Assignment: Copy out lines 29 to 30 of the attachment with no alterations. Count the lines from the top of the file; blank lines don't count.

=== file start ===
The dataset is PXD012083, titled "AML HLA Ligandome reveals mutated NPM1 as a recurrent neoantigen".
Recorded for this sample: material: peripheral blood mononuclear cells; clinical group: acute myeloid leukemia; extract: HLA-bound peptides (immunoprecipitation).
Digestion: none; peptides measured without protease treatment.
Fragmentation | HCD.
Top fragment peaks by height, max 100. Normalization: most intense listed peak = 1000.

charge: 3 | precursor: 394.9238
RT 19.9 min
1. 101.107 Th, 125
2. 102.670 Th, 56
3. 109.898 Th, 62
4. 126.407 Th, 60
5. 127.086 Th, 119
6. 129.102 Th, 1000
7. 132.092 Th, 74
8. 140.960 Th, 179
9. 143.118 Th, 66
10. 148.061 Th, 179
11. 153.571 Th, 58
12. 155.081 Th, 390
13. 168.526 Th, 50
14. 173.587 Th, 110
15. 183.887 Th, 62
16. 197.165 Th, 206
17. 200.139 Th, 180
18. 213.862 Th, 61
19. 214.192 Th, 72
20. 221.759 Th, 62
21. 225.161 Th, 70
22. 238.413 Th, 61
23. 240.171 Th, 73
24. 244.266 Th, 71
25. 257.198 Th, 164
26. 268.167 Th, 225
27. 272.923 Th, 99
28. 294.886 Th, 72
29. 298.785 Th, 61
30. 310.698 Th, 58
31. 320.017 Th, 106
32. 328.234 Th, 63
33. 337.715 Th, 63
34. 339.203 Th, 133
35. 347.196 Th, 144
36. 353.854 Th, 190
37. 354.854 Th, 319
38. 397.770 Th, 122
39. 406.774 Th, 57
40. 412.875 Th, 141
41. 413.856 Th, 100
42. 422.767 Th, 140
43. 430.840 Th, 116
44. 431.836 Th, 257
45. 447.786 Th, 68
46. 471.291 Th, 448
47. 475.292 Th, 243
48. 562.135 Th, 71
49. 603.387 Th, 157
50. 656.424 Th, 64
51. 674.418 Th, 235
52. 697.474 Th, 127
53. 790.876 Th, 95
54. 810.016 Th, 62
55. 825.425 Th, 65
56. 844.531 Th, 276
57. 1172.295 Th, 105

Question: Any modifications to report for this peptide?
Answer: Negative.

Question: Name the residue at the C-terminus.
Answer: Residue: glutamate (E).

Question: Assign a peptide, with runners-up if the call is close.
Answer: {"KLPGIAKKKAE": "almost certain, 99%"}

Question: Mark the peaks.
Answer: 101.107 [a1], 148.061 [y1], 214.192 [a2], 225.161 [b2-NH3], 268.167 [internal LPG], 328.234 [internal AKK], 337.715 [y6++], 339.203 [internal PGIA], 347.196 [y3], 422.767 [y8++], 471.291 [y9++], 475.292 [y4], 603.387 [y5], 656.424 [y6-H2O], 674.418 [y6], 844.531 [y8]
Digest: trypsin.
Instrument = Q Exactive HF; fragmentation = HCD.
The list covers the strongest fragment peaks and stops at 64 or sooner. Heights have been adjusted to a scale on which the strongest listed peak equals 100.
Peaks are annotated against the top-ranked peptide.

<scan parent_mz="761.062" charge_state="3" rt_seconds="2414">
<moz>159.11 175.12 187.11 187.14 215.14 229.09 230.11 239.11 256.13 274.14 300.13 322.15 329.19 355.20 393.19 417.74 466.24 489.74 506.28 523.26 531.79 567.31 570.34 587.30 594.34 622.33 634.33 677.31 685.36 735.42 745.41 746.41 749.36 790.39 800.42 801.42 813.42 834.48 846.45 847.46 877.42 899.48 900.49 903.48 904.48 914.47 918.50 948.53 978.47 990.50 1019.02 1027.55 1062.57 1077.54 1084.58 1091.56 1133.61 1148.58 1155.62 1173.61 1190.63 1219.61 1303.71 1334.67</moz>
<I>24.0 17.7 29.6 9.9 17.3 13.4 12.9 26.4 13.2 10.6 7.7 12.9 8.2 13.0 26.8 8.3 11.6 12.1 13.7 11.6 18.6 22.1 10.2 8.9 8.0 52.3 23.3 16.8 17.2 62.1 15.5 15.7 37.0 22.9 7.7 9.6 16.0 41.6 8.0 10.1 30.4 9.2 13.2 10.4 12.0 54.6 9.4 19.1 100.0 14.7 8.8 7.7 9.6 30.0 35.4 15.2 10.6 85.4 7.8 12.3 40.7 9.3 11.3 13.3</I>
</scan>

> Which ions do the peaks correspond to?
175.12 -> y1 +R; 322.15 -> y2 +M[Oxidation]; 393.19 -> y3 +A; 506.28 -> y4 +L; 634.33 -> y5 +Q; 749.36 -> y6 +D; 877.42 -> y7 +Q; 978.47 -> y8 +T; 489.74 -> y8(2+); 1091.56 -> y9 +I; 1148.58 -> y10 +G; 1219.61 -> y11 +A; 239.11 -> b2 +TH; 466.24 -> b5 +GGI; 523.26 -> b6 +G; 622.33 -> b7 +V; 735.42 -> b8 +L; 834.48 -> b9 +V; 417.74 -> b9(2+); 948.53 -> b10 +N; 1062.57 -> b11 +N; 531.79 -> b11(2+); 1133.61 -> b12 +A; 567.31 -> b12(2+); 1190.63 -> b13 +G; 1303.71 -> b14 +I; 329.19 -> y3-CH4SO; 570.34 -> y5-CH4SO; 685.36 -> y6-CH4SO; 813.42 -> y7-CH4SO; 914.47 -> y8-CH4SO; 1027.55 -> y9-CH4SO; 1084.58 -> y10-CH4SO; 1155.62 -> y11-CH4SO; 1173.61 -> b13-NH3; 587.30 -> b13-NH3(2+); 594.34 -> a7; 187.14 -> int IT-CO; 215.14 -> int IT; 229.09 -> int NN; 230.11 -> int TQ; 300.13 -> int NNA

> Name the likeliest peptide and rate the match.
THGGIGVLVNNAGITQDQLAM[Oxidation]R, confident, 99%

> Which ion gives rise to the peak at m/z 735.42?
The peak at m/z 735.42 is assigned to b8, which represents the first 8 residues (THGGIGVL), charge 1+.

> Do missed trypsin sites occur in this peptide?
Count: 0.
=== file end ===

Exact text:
22. 238.413 Th, 61
23. 240.171 Th, 73